By Lynn Maleh
Los Angeles may be the epicenter of plastic surgery, anti-aging campaigns, and a Peter-Pan mentality, but USC student, Marti DeLiema, is not afraid to face our fears. As the baby-boom generation reaches maturity and life-expectancy climbs, it’s comforting to know there are strong-willed scientists, like Marti, looking out for our older population.
A natural inquisitor, Marti excelled in sciences from a young age and chose to further her studies in Psychological Biology at UCLA. While completing her Bachelors of Science, Marti enrolled in Frontiers in Human Aging, a year-long course, which she admits “planted the seed” for her interest in gerontology.
Upon graduating, Marti began working as a research coordinator, in the Division of Geriatric Psychiatry, at the UCLA Medical Center. Her work focused on the potential health benefits, of Tai Chi and Kundalini Yoga, on the depression and stress of caregivers, for patients with Alzheimer’s and Dementia.
It was opportune for Marti, that USC’s Davis School of Gerontology offered her a nationally ranked doctoral program, with a generous Provost Scholarship, in her immediate location. But despite the geographic and financial convenience, Marti’s studies pit her against a new challenge – public policy.
Though she began her doctorate studies with a focus in psychological biology, Marti has become more concerned with public policy, particularly in the field of elder abuse. She is now learning to balance her time in the lab with political discourse and writing policy briefs.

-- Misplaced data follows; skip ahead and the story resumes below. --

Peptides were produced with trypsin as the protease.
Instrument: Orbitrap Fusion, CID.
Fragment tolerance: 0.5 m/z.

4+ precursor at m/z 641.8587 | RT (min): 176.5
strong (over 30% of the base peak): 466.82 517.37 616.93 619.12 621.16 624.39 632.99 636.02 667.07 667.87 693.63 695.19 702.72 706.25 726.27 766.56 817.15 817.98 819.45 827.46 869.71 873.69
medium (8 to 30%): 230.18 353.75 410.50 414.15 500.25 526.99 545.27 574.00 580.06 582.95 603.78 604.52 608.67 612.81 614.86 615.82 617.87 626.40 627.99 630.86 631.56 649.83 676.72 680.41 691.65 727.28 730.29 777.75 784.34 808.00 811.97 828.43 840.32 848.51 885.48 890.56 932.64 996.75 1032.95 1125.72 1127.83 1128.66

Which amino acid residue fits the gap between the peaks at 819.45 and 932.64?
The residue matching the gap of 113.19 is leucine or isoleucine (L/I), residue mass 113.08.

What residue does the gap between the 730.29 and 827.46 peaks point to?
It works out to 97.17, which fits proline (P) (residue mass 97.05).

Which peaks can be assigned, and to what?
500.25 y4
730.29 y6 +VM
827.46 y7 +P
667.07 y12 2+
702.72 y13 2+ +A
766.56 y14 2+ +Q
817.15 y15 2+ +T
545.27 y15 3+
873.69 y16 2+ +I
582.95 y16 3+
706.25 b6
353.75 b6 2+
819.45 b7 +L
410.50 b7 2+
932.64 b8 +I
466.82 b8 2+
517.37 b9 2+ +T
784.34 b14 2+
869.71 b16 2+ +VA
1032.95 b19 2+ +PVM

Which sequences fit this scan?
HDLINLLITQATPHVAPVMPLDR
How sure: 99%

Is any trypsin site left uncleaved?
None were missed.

Marti was recently featured on USC’s front page for her honors at the Gerontological Society of America’s 64th annual scientific meeting in Boston, where she was awarded The Task Force for Minority Issues in Gerontology Paper Award and an honorable mention for the Carroll E. Estes Student Paper Award, for her studies in elder abuse in low income Latino communities, led by her faculty mentor Kate Wilber. She credits Kate and the team, immeasurably, for her success.
Marti’s current research project, and a potential basis for her dissertation, involves organizing a multidisciplinary team in a case study of the Los Angeles County Elder Abuse Forensics Center. Under the guidance of Kate Wilber, the team will investigate the effectiveness of the center’s interventions on elder abuse, on a case-by-case basis.
Marti’s primary goals are to raise awareness of elder abuse and improve the quality of life for older adults. She encourages increased government and media attention, examining the gap between gerontological theory and practice (i.e., between researchers, like Marti, and actual caregivers), and revisiting society’s perceptions of older adults/aging. Upon completing USC, Marti plans to continue towards a postdoctoral degree, with the intention of a career in academia and research – “where the work has a significant human impact.”
As for the anti-aging creams, Marti says to toss ‘em. Improved aging starts with regular cognitive and physical exercise, an anti-inflammatory diet, and keeping an open dialogue with loved ones, about end-of-life care preferences.